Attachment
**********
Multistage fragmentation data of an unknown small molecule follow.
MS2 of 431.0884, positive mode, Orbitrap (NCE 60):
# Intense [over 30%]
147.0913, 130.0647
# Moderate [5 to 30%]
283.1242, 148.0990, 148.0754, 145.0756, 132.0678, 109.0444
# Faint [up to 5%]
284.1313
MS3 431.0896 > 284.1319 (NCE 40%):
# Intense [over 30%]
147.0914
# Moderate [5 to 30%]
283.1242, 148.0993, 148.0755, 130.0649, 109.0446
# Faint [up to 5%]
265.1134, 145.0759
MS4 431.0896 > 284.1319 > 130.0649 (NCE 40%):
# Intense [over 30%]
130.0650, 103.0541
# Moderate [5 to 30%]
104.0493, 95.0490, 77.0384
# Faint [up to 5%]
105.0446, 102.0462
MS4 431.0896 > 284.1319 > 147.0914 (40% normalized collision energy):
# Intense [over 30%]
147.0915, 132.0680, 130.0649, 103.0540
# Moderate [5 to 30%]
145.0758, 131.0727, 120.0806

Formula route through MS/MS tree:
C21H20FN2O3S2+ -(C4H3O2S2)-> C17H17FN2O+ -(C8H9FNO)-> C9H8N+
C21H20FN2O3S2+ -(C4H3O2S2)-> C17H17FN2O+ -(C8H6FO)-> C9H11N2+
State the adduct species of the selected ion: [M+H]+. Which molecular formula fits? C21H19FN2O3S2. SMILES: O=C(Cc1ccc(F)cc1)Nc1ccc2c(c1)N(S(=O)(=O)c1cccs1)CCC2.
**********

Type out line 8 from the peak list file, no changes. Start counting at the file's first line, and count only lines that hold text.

284.1313